IndyCar Chaos at St. Petersburg
We’re big fans of racing, especially open-wheel racing, here at www.DEMARAS.com but we shy away from full-contact sports like NASCAR. Crashes, smashes and ‘turning’ a guy to take race win away just doesn’t compute with us. Yet NASCAR is so much more popular with Joe Lunchbucket.
The 2023 IndyCar Series season opener, the Firestone Grand Prix of St.. Petersburg, was a carnage-filled crash-fest. It’s almost unbelievable that such skilled drivers created so much destruction. The field was 27 cars strong, but before Lap 1 was even complete, a six-car incident occurred. Scot Dixon, the evil villain of IndyCar (whom we suspect is a cyborg sent from the future to re-write the history books) banged wheels with Felix Rosenqvist.
As cars behind checked up to avoid the slowing Mclaren, rookie racer Benjamin Pedersen rounded a blind corner, and broadsided the stricken No. 29 Andretti car of Devlin Defrancesco. The impact sent the Canadian airborne…vertically. It’s one of the most insane incidents in IndyCar, and must be seen to be understood.
Racing is dangerous business, and crashes will occur. But for the second time in the race, a car was sent airborne. Dutch driver Rinus van Kalmthout caught a wheel in the tire barriers, stopping him on the spot. This left no chance for the following Jack Harvey to react, plowing into the back of the No. 21.
When sophomore IndyCar racer Kyle Kirkwood arrived on the scene, his No. 27 Andretti car climbed over the tail of Harvey and flew over both competitors. Nothing short of monster truck suspension could have absorbed the impact landing from nearly 2m in the air.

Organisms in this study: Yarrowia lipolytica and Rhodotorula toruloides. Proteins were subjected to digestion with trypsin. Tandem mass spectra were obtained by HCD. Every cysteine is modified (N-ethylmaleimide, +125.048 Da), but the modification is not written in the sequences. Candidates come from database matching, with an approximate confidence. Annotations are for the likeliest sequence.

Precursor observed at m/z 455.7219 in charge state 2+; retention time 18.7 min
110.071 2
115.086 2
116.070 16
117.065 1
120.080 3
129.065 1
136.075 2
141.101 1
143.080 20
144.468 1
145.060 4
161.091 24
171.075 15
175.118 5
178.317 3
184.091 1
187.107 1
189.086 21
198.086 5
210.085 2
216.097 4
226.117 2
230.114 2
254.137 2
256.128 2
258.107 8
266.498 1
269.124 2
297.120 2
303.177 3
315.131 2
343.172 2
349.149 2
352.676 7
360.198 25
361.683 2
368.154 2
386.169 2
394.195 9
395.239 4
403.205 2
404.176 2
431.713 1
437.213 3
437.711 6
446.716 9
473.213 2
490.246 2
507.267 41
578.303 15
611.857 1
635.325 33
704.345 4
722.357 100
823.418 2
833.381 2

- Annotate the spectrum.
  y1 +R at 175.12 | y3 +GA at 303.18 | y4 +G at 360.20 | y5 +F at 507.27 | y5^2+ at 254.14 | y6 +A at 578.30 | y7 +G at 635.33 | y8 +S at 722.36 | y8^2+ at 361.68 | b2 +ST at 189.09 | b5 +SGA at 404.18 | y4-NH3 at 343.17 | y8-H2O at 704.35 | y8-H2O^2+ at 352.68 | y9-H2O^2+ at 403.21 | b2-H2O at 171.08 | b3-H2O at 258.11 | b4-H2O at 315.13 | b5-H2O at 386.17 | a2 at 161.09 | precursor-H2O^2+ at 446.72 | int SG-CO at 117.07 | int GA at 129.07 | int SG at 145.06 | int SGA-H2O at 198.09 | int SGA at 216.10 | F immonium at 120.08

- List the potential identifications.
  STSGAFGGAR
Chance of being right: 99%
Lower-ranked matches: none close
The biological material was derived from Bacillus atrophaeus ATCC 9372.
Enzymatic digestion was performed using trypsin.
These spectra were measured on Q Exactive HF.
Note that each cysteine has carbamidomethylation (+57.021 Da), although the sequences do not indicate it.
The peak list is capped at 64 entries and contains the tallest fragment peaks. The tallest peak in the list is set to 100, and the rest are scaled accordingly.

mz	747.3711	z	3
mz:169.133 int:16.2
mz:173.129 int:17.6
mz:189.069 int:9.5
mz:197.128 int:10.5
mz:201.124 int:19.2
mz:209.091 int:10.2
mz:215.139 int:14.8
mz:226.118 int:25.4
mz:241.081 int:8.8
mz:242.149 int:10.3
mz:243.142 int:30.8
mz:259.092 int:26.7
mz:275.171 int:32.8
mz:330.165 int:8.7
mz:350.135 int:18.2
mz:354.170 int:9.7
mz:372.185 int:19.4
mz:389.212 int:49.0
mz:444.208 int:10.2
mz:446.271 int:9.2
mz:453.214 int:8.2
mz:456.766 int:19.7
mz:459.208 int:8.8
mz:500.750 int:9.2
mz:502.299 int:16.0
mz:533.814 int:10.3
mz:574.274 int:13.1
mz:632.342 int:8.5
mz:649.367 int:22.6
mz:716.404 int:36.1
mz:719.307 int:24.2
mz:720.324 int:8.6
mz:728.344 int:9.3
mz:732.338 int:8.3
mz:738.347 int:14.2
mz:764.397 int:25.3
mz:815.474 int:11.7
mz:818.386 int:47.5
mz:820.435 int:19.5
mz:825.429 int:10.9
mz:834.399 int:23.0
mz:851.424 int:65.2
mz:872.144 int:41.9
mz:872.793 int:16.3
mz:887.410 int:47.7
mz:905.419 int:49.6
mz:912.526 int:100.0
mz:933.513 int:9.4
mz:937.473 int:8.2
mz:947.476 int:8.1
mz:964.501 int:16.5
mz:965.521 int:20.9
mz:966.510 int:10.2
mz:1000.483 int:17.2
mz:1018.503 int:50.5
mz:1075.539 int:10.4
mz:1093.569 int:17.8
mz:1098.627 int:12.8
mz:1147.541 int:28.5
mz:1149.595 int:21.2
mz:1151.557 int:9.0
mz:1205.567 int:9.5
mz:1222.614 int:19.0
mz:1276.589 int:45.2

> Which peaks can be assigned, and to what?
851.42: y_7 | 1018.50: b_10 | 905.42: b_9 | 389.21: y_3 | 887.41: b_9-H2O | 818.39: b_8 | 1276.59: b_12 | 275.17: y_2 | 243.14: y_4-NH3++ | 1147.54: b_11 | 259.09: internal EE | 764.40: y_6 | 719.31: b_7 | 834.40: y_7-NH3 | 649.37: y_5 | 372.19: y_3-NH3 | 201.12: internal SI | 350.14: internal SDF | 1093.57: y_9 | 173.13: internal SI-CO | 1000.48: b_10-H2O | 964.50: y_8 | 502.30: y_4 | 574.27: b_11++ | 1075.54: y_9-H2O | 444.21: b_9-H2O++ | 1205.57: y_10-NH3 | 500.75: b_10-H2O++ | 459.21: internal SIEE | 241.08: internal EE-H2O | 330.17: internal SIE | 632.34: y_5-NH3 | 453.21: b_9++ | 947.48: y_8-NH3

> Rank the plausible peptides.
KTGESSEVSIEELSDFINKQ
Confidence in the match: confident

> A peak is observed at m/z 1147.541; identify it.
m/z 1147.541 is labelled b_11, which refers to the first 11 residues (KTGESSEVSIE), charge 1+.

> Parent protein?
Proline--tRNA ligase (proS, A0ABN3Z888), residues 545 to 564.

What about the actual racing you ask? Well, pole sitter Romain Grosjean and defending race winner Scottie McLaughlin didn’t let the mid-field steal the show. After the final pit stop, the two speed-demons raced side by side into a braking zone, with the Frenchman trying an outside pass.
The No. 28 Andretti car couldn’t get around the Penske, contact occurred, and both leaders were sent into the tire wall. Poor Grosjean hasn’t won a race in over a decade (before his time in Formula 1) and should have just waited for a different moment to take the lead. An outside pass on a street circuit is such a low percentage move!
Our favourite IndyCar driver, reigning series champion Will Power, destroyed the fourth and final Andretti car when he made contact with the No. 26 of Colton Herta. Power was sent to the back of the field as his penalty, but ended the race P7 wich was a three-position improvement from his starting spot.
The race was eventually won by 2022 Indy 500 champ Marcus Ericsson of Sweden. He was quick and did not crash into anyone, which is always a formula for success.
Without a doubt, IndyCar’s marketing department will have a field day with video of this race. They’ll describe the racers as gladiators and Evel Knievel type stuntmen, flying through the air to the delight of the crowd. Ricking life and limb for racing glory. This might entice more fans to watch the next race in Texas, but it just doesn’t reflect the skill and precision that IndyCar racing is really all about.